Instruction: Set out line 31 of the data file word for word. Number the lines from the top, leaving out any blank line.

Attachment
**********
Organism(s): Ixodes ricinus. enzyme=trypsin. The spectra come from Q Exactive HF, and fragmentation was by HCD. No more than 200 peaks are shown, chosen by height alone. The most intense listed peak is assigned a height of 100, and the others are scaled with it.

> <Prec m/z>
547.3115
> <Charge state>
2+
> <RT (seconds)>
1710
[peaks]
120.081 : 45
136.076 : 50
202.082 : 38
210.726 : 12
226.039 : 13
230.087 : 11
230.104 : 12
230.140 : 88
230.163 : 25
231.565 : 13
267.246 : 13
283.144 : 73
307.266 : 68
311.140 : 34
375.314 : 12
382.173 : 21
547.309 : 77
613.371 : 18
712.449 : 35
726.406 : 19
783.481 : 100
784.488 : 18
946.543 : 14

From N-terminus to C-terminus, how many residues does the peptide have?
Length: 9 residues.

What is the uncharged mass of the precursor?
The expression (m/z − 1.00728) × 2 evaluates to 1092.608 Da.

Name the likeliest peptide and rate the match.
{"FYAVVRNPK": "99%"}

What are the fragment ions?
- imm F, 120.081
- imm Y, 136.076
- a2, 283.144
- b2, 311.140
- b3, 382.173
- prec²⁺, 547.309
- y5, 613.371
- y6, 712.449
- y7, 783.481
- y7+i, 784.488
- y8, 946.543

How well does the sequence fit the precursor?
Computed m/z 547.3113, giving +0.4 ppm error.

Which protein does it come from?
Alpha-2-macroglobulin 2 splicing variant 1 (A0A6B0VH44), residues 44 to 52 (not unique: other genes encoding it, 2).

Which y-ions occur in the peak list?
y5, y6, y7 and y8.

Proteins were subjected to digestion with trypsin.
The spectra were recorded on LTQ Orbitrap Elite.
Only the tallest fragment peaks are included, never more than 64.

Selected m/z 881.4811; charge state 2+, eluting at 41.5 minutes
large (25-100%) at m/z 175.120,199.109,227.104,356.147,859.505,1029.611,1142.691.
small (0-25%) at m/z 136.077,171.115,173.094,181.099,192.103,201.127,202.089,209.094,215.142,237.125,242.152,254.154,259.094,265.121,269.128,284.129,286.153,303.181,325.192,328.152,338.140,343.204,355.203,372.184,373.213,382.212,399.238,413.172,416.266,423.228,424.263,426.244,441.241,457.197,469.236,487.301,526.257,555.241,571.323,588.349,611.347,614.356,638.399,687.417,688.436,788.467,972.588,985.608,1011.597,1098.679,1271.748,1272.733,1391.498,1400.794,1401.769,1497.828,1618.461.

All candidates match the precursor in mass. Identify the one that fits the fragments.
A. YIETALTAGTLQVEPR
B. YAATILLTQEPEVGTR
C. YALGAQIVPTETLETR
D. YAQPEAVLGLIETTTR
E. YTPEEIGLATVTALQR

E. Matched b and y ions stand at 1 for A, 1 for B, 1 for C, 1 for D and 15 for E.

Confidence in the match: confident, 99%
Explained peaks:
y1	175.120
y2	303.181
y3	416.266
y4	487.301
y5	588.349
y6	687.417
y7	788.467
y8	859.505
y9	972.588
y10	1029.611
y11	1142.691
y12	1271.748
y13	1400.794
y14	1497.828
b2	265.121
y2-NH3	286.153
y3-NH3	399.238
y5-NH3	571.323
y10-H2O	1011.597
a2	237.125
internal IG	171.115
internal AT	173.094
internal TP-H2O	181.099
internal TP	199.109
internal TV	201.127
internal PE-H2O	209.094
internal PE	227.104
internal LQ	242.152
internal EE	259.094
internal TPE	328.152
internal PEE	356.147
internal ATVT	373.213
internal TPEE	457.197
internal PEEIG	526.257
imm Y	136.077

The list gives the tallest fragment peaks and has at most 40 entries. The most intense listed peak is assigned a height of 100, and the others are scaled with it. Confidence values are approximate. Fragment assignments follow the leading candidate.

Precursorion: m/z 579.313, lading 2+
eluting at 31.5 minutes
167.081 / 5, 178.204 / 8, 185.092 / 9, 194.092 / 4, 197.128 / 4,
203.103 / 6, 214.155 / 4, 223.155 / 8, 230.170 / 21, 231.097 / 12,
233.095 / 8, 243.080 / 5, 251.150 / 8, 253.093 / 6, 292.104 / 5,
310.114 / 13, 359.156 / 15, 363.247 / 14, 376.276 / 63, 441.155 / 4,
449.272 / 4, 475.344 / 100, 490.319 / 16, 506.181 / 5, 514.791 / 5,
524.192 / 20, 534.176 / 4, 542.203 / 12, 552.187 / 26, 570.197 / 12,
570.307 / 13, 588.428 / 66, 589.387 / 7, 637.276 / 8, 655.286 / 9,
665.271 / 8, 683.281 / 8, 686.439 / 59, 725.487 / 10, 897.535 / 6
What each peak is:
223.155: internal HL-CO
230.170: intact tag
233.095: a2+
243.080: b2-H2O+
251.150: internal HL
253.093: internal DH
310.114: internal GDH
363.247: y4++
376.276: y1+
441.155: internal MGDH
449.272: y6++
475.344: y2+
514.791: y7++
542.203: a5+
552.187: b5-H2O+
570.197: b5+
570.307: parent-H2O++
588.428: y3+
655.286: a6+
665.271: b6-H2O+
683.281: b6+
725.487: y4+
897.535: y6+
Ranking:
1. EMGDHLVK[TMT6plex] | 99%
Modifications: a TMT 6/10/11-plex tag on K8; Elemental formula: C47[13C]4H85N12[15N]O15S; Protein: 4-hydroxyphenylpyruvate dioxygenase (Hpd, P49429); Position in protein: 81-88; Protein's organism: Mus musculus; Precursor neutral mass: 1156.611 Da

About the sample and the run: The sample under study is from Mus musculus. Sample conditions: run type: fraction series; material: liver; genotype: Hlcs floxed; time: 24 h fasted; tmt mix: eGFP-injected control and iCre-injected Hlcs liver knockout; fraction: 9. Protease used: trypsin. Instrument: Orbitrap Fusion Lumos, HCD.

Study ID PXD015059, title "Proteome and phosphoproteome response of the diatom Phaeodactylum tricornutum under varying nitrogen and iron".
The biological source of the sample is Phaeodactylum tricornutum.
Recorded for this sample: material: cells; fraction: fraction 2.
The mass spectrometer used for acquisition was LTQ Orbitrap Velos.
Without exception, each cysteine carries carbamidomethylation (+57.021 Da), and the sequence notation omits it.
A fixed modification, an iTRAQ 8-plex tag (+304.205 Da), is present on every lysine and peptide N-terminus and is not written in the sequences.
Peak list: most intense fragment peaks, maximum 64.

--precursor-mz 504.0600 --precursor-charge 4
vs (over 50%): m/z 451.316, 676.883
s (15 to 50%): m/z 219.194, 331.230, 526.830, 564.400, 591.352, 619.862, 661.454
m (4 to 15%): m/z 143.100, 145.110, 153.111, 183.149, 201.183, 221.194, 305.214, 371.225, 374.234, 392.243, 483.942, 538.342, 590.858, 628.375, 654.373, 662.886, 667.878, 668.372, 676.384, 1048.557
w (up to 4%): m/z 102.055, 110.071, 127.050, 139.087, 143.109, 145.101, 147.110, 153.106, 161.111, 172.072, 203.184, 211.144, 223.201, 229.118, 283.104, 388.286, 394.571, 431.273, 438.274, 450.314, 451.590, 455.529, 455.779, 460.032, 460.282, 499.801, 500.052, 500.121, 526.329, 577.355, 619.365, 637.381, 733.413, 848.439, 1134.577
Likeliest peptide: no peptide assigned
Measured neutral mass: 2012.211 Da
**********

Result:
946.543 : 14